So far in this series, we’ve introduced the standard model of particle physics: we’ve made a list of the fundamental particles that make up everyday matter (plus a few extras), called fermions, and the particles that bind them together as forces (plus the Higgs particle), called bosons. All of that can be summarised in a diagram suspiciously similar to the periodic table:
This week, I’ll talk about describing collisions and interactions between these particles. This is almost universally done by using a system of diagrams invented by and named after Richard Feynman. These Feynman diagrams absorb all the calculus and group theory and complicated mathematical notation into pictures, making their interpretation quite accessible (although calculating the rules for Feynman diagrams is another story). For example, this is a photon, labelled as γ:
Once we introduce axes and directions to the diagrams, we can talk about what the photon is doing, but for now, that’s a photon. This is a gluon:
And this is a Higgs boson:
Fermions are all represented by straight, solid lines, so the labels become especially important. These particles also come with arrows — if the arrow goes backwards, we’re dealing with antimatter, not ordinary matter! (We’ll go into that a little more next week.) For the moment we haven’t specified forward and backward, but I’ll make the arrows consistent with the notation we’ll adopt by the end of the article. Here are a quark and an electron:
We could go on and draw all the particles of the standard model, but for this project we’ll stop here, since we only need four: the quark, the electron, the photon and the gluon. There’s one more thing we can do with them before we start thinking about axes and directions. Two weeks ago we said protons and neutrons must be made of quarks because of all the threes. So we can put three quarks together to represent a proton:
Of course, three quarks could also be a neutron, so labels matter. (Unless things are crystal clear from context, in which case the labels are sometimes left out.)
To go much further, we need to introduce the axes of Feynman diagrams. Bearing in mind that we’re generally trying to describe collisions between particles, we use one axis to describe the separation between the relevant particles. In fact this is the only information about position that the diagrams explicitly include. So far, two colliding particles would look like this:
Clearly the ability to represent the separation at different times is crucial. We use the diagram’s other axis to represent passing time. Then we can represent two electrons interacting by exchanging a photon like this:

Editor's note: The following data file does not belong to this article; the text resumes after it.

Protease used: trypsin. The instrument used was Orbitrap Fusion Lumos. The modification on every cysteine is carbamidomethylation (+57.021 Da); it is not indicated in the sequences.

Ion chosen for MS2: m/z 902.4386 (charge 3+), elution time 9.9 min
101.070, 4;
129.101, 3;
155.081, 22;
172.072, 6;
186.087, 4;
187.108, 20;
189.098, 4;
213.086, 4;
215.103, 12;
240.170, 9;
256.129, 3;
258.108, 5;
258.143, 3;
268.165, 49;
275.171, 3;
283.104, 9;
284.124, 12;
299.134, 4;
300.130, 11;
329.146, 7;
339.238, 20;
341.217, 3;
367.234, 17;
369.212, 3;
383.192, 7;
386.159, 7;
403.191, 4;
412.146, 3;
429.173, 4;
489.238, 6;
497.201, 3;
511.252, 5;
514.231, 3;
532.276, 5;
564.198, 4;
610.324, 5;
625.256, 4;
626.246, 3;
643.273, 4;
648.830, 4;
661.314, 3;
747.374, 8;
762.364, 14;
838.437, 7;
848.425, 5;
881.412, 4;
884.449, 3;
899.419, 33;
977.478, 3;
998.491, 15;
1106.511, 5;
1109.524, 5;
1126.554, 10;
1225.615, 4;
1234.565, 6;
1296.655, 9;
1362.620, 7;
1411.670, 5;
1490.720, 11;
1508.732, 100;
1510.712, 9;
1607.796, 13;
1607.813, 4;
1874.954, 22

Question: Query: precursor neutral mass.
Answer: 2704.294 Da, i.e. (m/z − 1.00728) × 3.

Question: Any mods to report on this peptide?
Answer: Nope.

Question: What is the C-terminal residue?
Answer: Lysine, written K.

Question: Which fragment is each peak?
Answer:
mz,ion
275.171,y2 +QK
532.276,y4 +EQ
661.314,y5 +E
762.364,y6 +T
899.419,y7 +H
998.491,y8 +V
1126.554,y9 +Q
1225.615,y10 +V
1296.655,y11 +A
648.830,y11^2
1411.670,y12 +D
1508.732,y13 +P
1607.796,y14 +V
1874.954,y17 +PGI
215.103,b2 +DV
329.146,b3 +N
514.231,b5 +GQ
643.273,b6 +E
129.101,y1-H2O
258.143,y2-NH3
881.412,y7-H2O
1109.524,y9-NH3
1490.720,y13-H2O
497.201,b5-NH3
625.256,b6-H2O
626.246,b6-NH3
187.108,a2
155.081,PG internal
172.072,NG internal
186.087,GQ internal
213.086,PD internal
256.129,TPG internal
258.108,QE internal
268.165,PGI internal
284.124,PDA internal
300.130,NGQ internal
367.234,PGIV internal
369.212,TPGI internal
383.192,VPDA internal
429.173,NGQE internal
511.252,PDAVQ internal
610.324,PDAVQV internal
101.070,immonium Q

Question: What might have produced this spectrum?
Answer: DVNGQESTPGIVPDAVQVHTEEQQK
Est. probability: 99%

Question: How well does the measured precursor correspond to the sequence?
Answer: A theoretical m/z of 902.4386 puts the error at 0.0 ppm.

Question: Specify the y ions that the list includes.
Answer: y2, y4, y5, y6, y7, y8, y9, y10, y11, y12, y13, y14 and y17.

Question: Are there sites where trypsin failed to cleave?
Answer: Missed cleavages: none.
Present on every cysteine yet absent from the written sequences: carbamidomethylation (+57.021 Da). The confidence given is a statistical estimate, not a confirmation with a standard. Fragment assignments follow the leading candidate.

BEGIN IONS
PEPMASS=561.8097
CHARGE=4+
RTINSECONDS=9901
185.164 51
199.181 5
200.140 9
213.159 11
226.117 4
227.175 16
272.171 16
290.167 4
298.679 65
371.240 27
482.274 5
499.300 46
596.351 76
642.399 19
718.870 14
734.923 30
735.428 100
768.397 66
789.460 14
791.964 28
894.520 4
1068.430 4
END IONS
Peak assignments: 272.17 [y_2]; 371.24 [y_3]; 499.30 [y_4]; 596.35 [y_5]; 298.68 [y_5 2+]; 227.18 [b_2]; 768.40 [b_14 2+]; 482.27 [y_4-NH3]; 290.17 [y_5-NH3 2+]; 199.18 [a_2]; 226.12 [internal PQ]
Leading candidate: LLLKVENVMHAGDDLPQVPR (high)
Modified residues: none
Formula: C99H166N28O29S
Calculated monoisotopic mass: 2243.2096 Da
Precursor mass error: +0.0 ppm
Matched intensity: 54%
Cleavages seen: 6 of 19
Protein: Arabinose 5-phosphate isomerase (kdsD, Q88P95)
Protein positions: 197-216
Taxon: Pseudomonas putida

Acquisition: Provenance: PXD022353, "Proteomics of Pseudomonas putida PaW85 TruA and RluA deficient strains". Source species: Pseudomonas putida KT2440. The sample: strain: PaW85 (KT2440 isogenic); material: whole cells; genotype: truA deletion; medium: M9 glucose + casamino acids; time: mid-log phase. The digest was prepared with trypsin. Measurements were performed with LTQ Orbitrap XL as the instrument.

Sometimes it’s easier to represent the maths behind the Feynman diagrams by starting with early times on the right and flowing towards later times on the left:
Although the left-to-right notation is more common, for all the reasons you’d expect, I’m going to need specialised Feynman diagrams that assume the right-to-left convention later, so I’ll draw time progressing from right to left from the start. Here’s a photon undergoing a process called pair production in which it turns into an electron and an anti-electron (called a positron):
And here’s a real live working diagram of a collision between an electron and a proton, mediated by a photon:
This one’s pulled directly from my thesis, so it may need a little more explanation. Since I’ve told you that the quarks make up a proton, you should be able to figure out that they’re quarks, not antiquarks and put the arrows on for yourself. The photon is labelled as γ* because it’s a “virtual particle” — we can’t measure it, since it disappears before the collision is over. This allows it to have some unusual properties that wouldn’t make sense otherwise. The blob between the photon and the quark represents the fact that while they could interact directly, we also want to consider more complicated processes. For instance, the photon could produce an electron and a positron (like in the earlier diagram) and that electron could produce another photon, which interacts with the quark. Since we haven’t specified exactly what the interaction is, we don’t know exactly what comes out the other end, so there are just a bunch of lines collectively labelled “X”. This process is called Deep Inelastic Scattering (DIS) and it’s the context for most of the work done in my MSc project (although my work is based on a slightly different diagram that also falls under the DIS heading).
That’s Feynman diagrams! Next week we’ll talk about the Feynman rules, which tell us which diagrams make sense and which don’t. Along the way we’ll also talk more about matter, antimatter and virtual particles.